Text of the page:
UV-Proofing - A Major Industrial Breakthrough 

Plants have given us a biological UV filterThis led to the discovery that plant waxes contain a sustainable bio-based UV filter. Plant waxes contain complex components that incorporate UV radiation and transfer this harmful and biological deadly UV wavelength into blue light, while remaining chemically intact.

The use of this new phenomenon in several applications in industry has now been patented. Its implications for industry are enormous, and include new products, such as: sustainable solar power cells, non-degrading synthetics, long life paint, lasting latex, hard-wearing bitumen, and durable satellites to name but a few.

New sensor technologies may also be possible. In November 2005, this new bio-based UV filter was recognized as the best new venture innovation of 2005 in The Netherlands, winning in the category “Sensor Technology Innovations” 2005.

Self-Healing Plants Bring Funding to Botanic Garden 

Our most recent work is in research and development into self-healing materials. Last year, the Delft Garden has had two proposals accepted, to develop technologies around self-healing processes in plants. Self-healing materials are of great importance, for instance as covers in the building industry.

Since November 2005, Delft Garden has been a full partner in the Research School of Delft Center of Materials, for which, in January 2006, Delft University of Technology received nine million Euros funding over a period of four years from the Dutch Government. This was supplemented with one million Euros by the University itself. Results will be presented at the 3rd Global Botanic Gardens Congress in Wuhan, China, in 2007.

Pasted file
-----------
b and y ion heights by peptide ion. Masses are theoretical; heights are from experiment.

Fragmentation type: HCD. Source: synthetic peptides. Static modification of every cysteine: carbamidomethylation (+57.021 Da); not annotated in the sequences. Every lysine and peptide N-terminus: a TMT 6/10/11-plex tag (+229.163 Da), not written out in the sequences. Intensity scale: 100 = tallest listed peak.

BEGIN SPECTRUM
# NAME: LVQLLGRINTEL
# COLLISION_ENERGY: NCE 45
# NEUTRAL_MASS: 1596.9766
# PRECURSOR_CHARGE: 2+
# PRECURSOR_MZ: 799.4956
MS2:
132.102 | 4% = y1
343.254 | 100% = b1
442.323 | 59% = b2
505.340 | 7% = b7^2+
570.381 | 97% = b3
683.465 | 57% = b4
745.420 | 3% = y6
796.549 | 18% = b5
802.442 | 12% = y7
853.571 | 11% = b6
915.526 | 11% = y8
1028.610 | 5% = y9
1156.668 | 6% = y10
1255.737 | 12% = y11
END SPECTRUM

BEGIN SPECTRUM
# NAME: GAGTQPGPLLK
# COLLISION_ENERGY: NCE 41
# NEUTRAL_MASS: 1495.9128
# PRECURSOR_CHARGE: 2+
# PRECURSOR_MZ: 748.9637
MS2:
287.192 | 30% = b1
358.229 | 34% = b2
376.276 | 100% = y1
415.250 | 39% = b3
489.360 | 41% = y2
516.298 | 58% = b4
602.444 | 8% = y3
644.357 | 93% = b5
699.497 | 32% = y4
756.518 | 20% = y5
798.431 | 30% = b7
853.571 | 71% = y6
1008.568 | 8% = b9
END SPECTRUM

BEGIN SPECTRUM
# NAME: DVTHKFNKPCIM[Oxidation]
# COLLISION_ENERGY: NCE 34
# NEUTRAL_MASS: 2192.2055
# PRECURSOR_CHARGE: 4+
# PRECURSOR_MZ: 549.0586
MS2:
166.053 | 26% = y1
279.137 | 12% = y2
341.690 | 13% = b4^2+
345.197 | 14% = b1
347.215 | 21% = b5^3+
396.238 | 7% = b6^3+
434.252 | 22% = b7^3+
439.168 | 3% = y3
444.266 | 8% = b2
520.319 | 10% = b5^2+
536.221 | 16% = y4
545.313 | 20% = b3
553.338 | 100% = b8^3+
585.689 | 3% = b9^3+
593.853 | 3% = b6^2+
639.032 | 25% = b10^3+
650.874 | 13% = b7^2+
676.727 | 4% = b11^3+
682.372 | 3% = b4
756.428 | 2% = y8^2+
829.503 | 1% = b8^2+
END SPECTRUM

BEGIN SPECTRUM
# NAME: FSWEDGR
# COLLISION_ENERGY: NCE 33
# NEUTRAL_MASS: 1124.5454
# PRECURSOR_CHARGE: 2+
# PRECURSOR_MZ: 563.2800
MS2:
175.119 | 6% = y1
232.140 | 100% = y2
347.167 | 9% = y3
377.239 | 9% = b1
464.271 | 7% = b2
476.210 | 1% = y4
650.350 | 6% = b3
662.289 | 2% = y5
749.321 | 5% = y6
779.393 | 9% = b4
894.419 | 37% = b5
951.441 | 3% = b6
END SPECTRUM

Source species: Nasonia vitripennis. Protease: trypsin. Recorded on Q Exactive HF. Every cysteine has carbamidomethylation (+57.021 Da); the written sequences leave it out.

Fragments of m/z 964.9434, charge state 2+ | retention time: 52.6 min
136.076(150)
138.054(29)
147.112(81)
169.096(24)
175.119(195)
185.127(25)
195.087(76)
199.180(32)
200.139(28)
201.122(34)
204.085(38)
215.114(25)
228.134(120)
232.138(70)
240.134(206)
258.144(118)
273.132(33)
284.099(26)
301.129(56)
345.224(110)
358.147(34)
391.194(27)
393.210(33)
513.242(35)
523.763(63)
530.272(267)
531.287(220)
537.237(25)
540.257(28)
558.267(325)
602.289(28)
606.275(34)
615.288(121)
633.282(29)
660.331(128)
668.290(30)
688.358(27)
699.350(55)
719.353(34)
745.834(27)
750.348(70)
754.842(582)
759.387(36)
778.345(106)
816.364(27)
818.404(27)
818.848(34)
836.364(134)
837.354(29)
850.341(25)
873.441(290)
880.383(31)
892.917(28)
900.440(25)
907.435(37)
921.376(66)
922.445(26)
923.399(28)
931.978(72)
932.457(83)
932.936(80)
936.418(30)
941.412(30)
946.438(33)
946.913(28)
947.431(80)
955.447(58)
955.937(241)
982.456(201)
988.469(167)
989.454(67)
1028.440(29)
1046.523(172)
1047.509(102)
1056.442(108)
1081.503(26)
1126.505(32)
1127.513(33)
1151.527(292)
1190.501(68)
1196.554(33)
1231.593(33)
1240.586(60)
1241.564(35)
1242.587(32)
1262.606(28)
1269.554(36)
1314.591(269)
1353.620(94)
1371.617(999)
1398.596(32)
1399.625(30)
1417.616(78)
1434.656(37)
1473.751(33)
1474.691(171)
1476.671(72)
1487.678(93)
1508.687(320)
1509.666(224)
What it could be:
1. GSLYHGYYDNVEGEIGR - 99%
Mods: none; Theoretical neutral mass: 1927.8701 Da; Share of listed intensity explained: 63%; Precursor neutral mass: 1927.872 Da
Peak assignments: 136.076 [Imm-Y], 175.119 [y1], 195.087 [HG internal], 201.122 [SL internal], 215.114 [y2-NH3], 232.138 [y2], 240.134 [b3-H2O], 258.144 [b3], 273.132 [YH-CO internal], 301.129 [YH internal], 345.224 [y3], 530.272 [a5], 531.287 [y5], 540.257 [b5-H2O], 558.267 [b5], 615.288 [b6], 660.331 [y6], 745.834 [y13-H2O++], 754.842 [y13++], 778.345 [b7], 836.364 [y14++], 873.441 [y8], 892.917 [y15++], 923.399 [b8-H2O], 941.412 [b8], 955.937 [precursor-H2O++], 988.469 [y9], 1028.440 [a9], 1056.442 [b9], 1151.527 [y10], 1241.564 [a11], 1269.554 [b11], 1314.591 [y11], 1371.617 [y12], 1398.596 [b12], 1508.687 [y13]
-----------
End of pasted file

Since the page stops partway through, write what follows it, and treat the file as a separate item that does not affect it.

Building a Greener Future

Beside material development, the Delft Botanic Garden is strongly involved in the MSc. programs of the Faculty of Building. In 2005, a new public park in Sao Paulo, Brazil, was established in cooperation with the Delft Garden.

This park was designed as a MSc. study at the Faculty of Building and includes among other things a semi- subterranean parking garage with an arboretum on the roof, integrating the building smoothly with the rest of the landscape.

Furthermore, a helophyte filter of plants ending in a large swimming and recreation pond was created. The public gardens also include several displays of endangered forest types from the vicinity of Sao Paulo. The population of Sao Paulo has no access to wildlife areas around the city. With the incorporation of these displays in the public park, we hope to promote conservation awareness and support the maintenance of these natural forests.

This unique project could only be established by the cooperation between the Delft Garden and the Delft Faculty of Building.  

Taming Tsunamis